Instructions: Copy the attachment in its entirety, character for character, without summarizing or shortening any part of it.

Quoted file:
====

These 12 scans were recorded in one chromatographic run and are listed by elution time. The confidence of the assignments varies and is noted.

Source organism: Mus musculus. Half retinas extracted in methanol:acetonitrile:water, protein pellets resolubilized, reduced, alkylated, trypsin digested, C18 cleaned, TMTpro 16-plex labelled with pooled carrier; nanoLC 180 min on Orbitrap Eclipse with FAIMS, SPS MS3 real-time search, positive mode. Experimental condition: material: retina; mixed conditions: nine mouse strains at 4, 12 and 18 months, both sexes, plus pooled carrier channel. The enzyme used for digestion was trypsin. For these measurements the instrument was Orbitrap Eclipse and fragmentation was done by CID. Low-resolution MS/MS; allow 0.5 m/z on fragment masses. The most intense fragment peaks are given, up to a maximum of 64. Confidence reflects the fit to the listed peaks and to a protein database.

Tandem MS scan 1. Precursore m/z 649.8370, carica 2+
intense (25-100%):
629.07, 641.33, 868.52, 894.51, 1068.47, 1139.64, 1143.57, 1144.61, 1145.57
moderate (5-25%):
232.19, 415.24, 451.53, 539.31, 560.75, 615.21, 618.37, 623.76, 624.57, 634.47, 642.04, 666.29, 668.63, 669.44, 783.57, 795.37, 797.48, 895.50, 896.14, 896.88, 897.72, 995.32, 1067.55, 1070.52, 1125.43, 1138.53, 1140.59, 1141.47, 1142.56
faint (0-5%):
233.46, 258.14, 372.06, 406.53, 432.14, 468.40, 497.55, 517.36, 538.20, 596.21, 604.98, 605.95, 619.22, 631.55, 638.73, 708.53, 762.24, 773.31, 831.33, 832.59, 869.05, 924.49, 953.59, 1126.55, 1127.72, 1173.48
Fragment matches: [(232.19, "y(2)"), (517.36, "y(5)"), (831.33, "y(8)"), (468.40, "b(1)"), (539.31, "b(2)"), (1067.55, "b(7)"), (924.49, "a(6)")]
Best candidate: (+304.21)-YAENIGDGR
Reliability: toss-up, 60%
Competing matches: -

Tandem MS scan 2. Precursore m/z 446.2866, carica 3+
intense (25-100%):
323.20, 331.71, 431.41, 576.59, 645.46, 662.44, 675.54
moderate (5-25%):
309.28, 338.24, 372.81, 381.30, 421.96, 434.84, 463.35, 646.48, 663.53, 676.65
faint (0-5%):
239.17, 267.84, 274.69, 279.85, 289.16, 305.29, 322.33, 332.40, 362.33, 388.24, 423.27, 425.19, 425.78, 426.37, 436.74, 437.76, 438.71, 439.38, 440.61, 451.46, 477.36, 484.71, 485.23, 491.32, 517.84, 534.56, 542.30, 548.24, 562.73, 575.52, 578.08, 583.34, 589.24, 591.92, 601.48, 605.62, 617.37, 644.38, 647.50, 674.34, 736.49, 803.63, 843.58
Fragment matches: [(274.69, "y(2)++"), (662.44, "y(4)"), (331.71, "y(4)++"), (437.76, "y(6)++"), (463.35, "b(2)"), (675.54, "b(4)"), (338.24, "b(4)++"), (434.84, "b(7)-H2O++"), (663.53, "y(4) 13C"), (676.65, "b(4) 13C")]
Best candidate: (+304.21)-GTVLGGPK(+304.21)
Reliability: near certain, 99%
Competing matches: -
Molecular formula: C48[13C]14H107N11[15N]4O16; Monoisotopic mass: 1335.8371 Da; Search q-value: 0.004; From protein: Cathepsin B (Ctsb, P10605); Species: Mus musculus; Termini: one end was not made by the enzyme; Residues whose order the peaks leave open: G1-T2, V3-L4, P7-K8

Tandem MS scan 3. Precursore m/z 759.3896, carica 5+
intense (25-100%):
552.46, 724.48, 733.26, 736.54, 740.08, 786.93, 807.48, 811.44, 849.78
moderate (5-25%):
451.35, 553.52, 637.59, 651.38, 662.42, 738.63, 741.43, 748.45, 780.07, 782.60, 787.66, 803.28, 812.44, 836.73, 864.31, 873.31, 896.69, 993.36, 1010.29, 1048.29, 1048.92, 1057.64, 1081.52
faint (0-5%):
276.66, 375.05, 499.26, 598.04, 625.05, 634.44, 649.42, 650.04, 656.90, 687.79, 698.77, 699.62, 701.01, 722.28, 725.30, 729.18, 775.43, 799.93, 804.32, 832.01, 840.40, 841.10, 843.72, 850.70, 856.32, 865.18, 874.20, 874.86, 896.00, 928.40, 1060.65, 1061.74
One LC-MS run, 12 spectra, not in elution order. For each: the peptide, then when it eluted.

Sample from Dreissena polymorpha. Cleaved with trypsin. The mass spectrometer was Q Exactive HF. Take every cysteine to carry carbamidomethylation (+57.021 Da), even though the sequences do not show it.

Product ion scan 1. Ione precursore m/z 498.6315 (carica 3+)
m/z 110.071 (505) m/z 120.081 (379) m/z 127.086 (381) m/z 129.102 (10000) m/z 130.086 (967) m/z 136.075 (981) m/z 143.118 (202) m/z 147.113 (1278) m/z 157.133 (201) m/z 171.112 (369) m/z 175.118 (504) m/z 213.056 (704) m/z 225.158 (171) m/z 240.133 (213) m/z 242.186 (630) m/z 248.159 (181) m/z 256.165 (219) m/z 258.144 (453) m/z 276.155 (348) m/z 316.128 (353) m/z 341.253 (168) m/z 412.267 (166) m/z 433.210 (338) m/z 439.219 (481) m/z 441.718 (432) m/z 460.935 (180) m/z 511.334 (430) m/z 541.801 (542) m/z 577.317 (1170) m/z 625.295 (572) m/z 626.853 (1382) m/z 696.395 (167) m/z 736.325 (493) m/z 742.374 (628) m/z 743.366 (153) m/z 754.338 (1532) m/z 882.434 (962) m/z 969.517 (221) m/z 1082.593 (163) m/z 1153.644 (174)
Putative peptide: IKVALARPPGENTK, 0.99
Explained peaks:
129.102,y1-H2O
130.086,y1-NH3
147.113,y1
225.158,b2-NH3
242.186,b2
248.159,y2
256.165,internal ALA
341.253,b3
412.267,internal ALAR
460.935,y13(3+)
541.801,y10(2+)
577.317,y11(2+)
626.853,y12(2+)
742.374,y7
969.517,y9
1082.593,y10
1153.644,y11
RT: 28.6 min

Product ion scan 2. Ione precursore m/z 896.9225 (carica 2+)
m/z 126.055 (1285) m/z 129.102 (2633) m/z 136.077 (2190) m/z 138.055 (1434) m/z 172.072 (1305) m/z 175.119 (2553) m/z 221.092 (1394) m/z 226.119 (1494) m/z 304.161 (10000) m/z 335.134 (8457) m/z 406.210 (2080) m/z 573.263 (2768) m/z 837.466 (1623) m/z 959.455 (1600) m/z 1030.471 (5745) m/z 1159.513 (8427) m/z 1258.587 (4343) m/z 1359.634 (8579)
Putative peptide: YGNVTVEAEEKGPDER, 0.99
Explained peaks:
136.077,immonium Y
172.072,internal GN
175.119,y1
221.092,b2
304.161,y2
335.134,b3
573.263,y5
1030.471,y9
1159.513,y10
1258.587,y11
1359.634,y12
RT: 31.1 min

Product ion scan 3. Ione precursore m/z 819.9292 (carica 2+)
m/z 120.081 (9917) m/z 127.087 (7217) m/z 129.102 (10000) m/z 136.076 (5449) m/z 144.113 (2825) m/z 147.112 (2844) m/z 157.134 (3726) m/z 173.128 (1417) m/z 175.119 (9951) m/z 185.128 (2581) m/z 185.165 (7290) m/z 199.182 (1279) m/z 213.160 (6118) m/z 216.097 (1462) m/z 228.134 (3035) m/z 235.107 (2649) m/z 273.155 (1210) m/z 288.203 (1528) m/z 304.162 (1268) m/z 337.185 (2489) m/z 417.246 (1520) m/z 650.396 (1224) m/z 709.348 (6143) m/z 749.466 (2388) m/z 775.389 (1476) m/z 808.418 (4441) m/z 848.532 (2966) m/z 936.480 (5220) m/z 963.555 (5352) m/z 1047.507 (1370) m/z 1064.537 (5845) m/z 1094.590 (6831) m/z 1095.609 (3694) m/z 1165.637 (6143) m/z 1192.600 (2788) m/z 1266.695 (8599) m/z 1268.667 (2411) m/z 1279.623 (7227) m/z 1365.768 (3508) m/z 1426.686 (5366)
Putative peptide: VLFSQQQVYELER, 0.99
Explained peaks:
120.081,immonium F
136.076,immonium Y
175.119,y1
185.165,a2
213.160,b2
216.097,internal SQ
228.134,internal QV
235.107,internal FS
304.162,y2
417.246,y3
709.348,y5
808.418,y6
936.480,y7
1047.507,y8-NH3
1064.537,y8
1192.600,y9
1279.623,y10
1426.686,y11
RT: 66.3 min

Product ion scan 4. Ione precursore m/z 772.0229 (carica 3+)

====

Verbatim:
These 12 scans were recorded in one chromatographic run and are listed by elution time. The confidence of the assignments varies and is noted.

Source organism: Mus musculus. Half retinas extracted in methanol:acetonitrile:water, protein pellets resolubilized, reduced, alkylated, trypsin digested, C18 cleaned, TMTpro 16-plex labelled with pooled carrier; nanoLC 180 min on Orbitrap Eclipse with FAIMS, SPS MS3 real-time search, positive mode. Experimental condition: material: retina; mixed conditions: nine mouse strains at 4, 12 and 18 months, both sexes, plus pooled carrier channel. The enzyme used for digestion was trypsin. For these measurements the instrument was Orbitrap Eclipse and fragmentation was done by CID. Low-resolution MS/MS; allow 0.5 m/z on fragment masses. The most intense fragment peaks are given, up to a maximum of 64. Confidence reflects the fit to the listed peaks and to a protein database.

Tandem MS scan 1. Precursore m/z 649.8370, carica 2+
intense (25-100%):
629.07, 641.33, 868.52, 894.51, 1068.47, 1139.64, 1143.57, 1144.61, 1145.57
moderate (5-25%):
232.19, 415.24, 451.53, 539.31, 560.75, 615.21, 618.37, 623.76, 624.57, 634.47, 642.04, 666.29, 668.63, 669.44, 783.57, 795.37, 797.48, 895.50, 896.14, 896.88, 897.72, 995.32, 1067.55, 1070.52, 1125.43, 1138.53, 1140.59, 1141.47, 1142.56
faint (0-5%):
233.46, 258.14, 372.06, 406.53, 432.14, 468.40, 497.55, 517.36, 538.20, 596.21, 604.98, 605.95, 619.22, 631.55, 638.73, 708.53, 762.24, 773.31, 831.33, 832.59, 869.05, 924.49, 953.59, 1126.55, 1127.72, 1173.48
Fragment matches: [(232.19, "y(2)"), (517.36, "y(5)"), (831.33, "y(8)"), (468.40, "b(1)"), (539.31, "b(2)"), (1067.55, "b(7)"), (924.49, "a(6)")]
Best candidate: (+304.21)-YAENIGDGR
Reliability: toss-up, 60%
Competing matches: -

Tandem MS scan 2. Precursore m/z 446.2866, carica 3+
intense (25-100%):
323.20, 331.71, 431.41, 576.59, 645.46, 662.44, 675.54
moderate (5-25%):
309.28, 338.24, 372.81, 381.30, 421.96, 434.84, 463.35, 646.48, 663.53, 676.65
faint (0-5%):
239.17, 267.84, 274.69, 279.85, 289.16, 305.29, 322.33, 332.40, 362.33, 388.24, 423.27, 425.19, 425.78, 426.37, 436.74, 437.76, 438.71, 439.38, 440.61, 451.46, 477.36, 484.71, 485.23, 491.32, 517.84, 534.56, 542.30, 548.24, 562.73, 575.52, 578.08, 583.34, 589.24, 591.92, 601.48, 605.62, 617.37, 644.38, 647.50, 674.34, 736.49, 803.63, 843.58
Fragment matches: [(274.69, "y(2)++"), (662.44, "y(4)"), (331.71, "y(4)++"), (437.76, "y(6)++"), (463.35, "b(2)"), (675.54, "b(4)"), (338.24, "b(4)++"), (434.84, "b(7)-H2O++"), (663.53, "y(4) 13C"), (676.65, "b(4) 13C")]
Best candidate: (+304.21)-GTVLGGPK(+304.21)
Reliability: near certain, 99%
Competing matches: -
Molecular formula: C48[13C]14H107N11[15N]4O16; Monoisotopic mass: 1335.8371 Da; Search q-value: 0.004; From protein: Cathepsin B (Ctsb, P10605); Species: Mus musculus; Termini: one end was not made by the enzyme; Residues whose order the peaks leave open: G1-T2, V3-L4, P7-K8

Tandem MS scan 3. Precursore m/z 759.3896, carica 5+
intense (25-100%):
552.46, 724.48, 733.26, 736.54, 740.08, 786.93, 807.48, 811.44, 849.78
moderate (5-25%):
451.35, 553.52, 637.59, 651.38, 662.42, 738.63, 741.43, 748.45, 780.07, 782.60, 787.66, 803.28, 812.44, 836.73, 864.31, 873.31, 896.69, 993.36, 1010.29, 1048.29, 1048.92, 1057.64, 1081.52
faint (0-5%):
276.66, 375.05, 499.26, 598.04, 625.05, 634.44, 649.42, 650.04, 656.90, 687.79, 698.77, 699.62, 701.01, 722.28, 725.30, 729.18, 775.43, 799.93, 804.32, 832.01, 840.40, 841.10, 843.72, 850.70, 856.32, 865.18, 874.20, 874.86, 896.00, 928.40, 1060.65, 1061.74
One LC-MS run, 12 spectra, not in elution order. For each: the peptide, then when it eluted.

Sample from Dreissena polymorpha. Cleaved with trypsin. The mass spectrometer was Q Exactive HF. Take every cysteine to carry carbamidomethylation (+57.021 Da), even though the sequences do not show it.

Product ion scan 1. Ione precursore m/z 498.6315 (carica 3+)
m/z 110.071 (505) m/z 120.081 (379) m/z 127.086 (381) m/z 129.102 (10000) m/z 130.086 (967) m/z 136.075 (981) m/z 143.118 (202) m/z 147.113 (1278) m/z 157.133 (201) m/z 171.112 (369) m/z 175.118 (504) m/z 213.056 (704) m/z 225.158 (171) m/z 240.133 (213) m/z 242.186 (630) m/z 248.159 (181) m/z 256.165 (219) m/z 258.144 (453) m/z 276.155 (348) m/z 316.128 (353) m/z 341.253 (168) m/z 412.267 (166) m/z 433.210 (338) m/z 439.219 (481) m/z 441.718 (432) m/z 460.935 (180) m/z 511.334 (430) m/z 541.801 (542) m/z 577.317 (1170) m/z 625.295 (572) m/z 626.853 (1382) m/z 696.395 (167) m/z 736.325 (493) m/z 742.374 (628) m/z 743.366 (153) m/z 754.338 (1532) m/z 882.434 (962) m/z 969.517 (221) m/z 1082.593 (163) m/z 1153.644 (174)
Putative peptide: IKVALARPPGENTK, 0.99
Explained peaks:
129.102,y1-H2O
130.086,y1-NH3
147.113,y1
225.158,b2-NH3
242.186,b2
248.159,y2
256.165,internal ALA
341.253,b3
412.267,internal ALAR
460.935,y13(3+)
541.801,y10(2+)
577.317,y11(2+)
626.853,y12(2+)
742.374,y7
969.517,y9
1082.593,y10
1153.644,y11
RT: 28.6 min

Product ion scan 2. Ione precursore m/z 896.9225 (carica 2+)
m/z 126.055 (1285) m/z 129.102 (2633) m/z 136.077 (2190) m/z 138.055 (1434) m/z 172.072 (1305) m/z 175.119 (2553) m/z 221.092 (1394) m/z 226.119 (1494) m/z 304.161 (10000) m/z 335.134 (8457) m/z 406.210 (2080) m/z 573.263 (2768) m/z 837.466 (1623) m/z 959.455 (1600) m/z 1030.471 (5745) m/z 1159.513 (8427) m/z 1258.587 (4343) m/z 1359.634 (8579)
Putative peptide: YGNVTVEAEEKGPDER, 0.99
Explained peaks:
136.077,immonium Y
172.072,internal GN
175.119,y1
221.092,b2
304.161,y2
335.134,b3
573.263,y5
1030.471,y9
1159.513,y10
1258.587,y11
1359.634,y12
RT: 31.1 min

Product ion scan 3. Ione precursore m/z 819.9292 (carica 2+)
m/z 120.081 (9917) m/z 127.087 (7217) m/z 129.102 (10000) m/z 136.076 (5449) m/z 144.113 (2825) m/z 147.112 (2844) m/z 157.134 (3726) m/z 173.128 (1417) m/z 175.119 (9951) m/z 185.128 (2581) m/z 185.165 (7290) m/z 199.182 (1279) m/z 213.160 (6118) m/z 216.097 (1462) m/z 228.134 (3035) m/z 235.107 (2649) m/z 273.155 (1210) m/z 288.203 (1528) m/z 304.162 (1268) m/z 337.185 (2489) m/z 417.246 (1520) m/z 650.396 (1224) m/z 709.348 (6143) m/z 749.466 (2388) m/z 775.389 (1476) m/z 808.418 (4441) m/z 848.532 (2966) m/z 936.480 (5220) m/z 963.555 (5352) m/z 1047.507 (1370) m/z 1064.537 (5845) m/z 1094.590 (6831) m/z 1095.609 (3694) m/z 1165.637 (6143) m/z 1192.600 (2788) m/z 1266.695 (8599) m/z 1268.667 (2411) m/z 1279.623 (7227) m/z 1365.768 (3508) m/z 1426.686 (5366)
Putative peptide: VLFSQQQVYELER, 0.99
Explained peaks:
120.081,immonium F
136.076,immonium Y
175.119,y1
185.165,a2
213.160,b2
216.097,internal SQ
228.134,internal QV
235.107,internal FS
304.162,y2
417.246,y3
709.348,y5
808.418,y6
936.480,y7
1047.507,y8-NH3
1064.537,y8
1192.600,y9
1279.623,y10
1426.686,y11
RT: 66.3 min

Product ion scan 4. Ione precursore m/z 772.0229 (carica 3+)